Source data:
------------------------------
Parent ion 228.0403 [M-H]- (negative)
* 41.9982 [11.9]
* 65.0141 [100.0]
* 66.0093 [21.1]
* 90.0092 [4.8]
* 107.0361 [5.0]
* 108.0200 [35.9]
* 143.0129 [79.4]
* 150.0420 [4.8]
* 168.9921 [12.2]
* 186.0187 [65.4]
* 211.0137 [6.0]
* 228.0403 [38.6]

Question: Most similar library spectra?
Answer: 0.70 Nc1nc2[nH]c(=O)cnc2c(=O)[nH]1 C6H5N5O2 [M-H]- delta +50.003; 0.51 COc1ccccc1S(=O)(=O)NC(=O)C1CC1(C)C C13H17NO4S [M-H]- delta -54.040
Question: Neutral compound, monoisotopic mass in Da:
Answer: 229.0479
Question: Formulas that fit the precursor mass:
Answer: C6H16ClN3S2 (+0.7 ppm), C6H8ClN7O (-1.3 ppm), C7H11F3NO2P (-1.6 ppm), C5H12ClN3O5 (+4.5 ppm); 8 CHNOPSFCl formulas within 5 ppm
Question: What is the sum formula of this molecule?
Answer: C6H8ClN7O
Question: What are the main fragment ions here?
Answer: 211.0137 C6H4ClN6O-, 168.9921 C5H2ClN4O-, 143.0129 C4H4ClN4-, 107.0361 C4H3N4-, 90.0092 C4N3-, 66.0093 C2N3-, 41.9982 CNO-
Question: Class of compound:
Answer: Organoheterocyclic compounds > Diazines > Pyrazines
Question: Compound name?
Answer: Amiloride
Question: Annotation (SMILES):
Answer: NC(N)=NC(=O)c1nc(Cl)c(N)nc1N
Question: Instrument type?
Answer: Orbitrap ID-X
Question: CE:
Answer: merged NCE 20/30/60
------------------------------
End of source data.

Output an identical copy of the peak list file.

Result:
Parent ion 228.0403 [M-H]- (negative)
* 41.9982 [11.9]
* 65.0141 [100.0]
* 66.0093 [21.1]
* 90.0092 [4.8]
* 107.0361 [5.0]
* 108.0200 [35.9]
* 143.0129 [79.4]
* 150.0420 [4.8]
* 168.9921 [12.2]
* 186.0187 [65.4]
* 211.0137 [6.0]
* 228.0403 [38.6]

Question: Most similar library spectra?
Answer: 0.70 Nc1nc2[nH]c(=O)cnc2c(=O)[nH]1 C6H5N5O2 [M-H]- delta +50.003; 0.51 COc1ccccc1S(=O)(=O)NC(=O)C1CC1(C)C C13H17NO4S [M-H]- delta -54.040
Question: Neutral compound, monoisotopic mass in Da:
Answer: 229.0479
Question: Formulas that fit the precursor mass:
Answer: C6H16ClN3S2 (+0.7 ppm), C6H8ClN7O (-1.3 ppm), C7H11F3NO2P (-1.6 ppm), C5H12ClN3O5 (+4.5 ppm); 8 CHNOPSFCl formulas within 5 ppm
Question: What is the sum formula of this molecule?
Answer: C6H8ClN7O
Question: What are the main fragment ions here?
Answer: 211.0137 C6H4ClN6O-, 168.9921 C5H2ClN4O-, 143.0129 C4H4ClN4-, 107.0361 C4H3N4-, 90.0092 C4N3-, 66.0093 C2N3-, 41.9982 CNO-
Question: Class of compound:
Answer: Organoheterocyclic compounds > Diazines > Pyrazines
Question: Compound name?
Answer: Amiloride
Question: Annotation (SMILES):
Answer: NC(N)=NC(=O)c1nc(Cl)c(N)nc1N
Question: Instrument type?
Answer: Orbitrap ID-X
Question: CE:
Answer: merged NCE 20/30/60